Last year, the International Commission on Stratigraphy (ICS) — the body that decides epochs, aeons and eras to mark the earth’s geological history — recommended that humans should have their own epoch. Anthropocene, as this proposed epoch is called, roughly means the ‘Recent Age of Man’ and was first proposed by Nobel laureate Paul Crutzen and atmospheric scientist Eugene Stoermer around 2000.
Today we live in the Holocene, a period that began roughly 12,000 years ago. This corresponds to the beginning of agriculture, the earliest settlements in West Asia, and the multiplication of humanity to every part of the globe. Geologists mark out an age based on imprints in fossil records. They have never marked out an age as belonging to an organism or species. ‘Jurassic’, for instance, has nothing to do with dinosaurs and refers to the Jura mountains in Europe.
Is Anthropocene man’s self-attestation that he is the master of the universe?
If the planet were to end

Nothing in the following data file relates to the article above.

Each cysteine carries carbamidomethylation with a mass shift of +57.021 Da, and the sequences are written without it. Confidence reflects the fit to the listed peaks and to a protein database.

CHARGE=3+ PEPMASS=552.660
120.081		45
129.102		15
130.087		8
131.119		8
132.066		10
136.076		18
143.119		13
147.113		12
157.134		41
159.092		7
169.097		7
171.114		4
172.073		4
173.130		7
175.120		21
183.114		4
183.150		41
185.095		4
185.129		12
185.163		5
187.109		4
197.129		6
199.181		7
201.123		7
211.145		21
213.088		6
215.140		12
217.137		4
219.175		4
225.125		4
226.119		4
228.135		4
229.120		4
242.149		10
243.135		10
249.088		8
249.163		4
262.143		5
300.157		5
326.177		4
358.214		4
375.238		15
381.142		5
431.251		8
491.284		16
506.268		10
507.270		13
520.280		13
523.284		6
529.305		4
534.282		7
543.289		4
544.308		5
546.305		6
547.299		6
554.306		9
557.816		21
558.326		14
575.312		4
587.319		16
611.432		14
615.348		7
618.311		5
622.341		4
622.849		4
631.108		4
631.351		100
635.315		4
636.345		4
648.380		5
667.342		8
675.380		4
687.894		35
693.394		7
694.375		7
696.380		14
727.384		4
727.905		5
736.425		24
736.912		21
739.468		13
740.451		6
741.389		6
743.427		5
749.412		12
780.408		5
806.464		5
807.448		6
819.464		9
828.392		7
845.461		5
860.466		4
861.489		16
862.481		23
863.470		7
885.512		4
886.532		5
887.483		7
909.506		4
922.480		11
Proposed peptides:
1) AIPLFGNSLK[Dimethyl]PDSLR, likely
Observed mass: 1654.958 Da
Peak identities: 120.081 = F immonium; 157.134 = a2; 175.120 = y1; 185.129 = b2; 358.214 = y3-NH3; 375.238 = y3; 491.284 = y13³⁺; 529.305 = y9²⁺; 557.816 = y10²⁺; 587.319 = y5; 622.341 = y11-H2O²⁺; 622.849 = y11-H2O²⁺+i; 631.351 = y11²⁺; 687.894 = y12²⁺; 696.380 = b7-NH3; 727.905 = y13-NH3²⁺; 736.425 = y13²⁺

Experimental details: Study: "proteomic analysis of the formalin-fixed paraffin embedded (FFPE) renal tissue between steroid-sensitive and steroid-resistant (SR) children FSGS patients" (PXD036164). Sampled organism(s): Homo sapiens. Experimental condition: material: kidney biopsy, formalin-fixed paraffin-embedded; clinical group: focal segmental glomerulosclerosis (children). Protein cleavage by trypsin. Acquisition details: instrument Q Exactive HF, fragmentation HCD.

Far from hubris, Anthropocene is a formal acknowledgement of guilt. The triumphant march of Homo sapiens, chronicled through the ages as ‘civilization’, has over the past half a century begun to be replaced by a creeping shame: there is concrete enough to cover every square kilometre of the earth, ginormous amounts of plastic that outweigh this planet’s seven-billion inhabitants, and warheads primed to destroy all traces of the years it took to conceive them.
Armageddon is no longer the scary chapter that concludes religious texts but is now staid science. Of course, the details are hazy and many years away, but in broad terms there is fair agreement that life — organic life at least — is three-fourths done and earth is almost halfway through its journey of being destroyed by the sun. This is even if mankind stops, as of this second, every wisp of its greenhouse gases.
When the leaders of the world congregated and congratulated themselves in Paris about their success in getting everyone to agree (without any binding commitments) that the earth couldn’t be allowed to heat up two degrees, it only showed how naively humanity hopes that somehow technology and evolution will ‘save’ us. The lesson for doomsday scenarios is that survival must involve a massive upheaval in the way we conceive of our place on earth and how squabbles over apportioning carbon emissions are pointlessly incremental and futile when what we need is radical — almost outrageous — ideas for even a moon shot at surviving, let alone as a species.
In this light, the quest for Anthropocene is man scratching out a timestamp in the sand, not to show that we lived but just that we existed.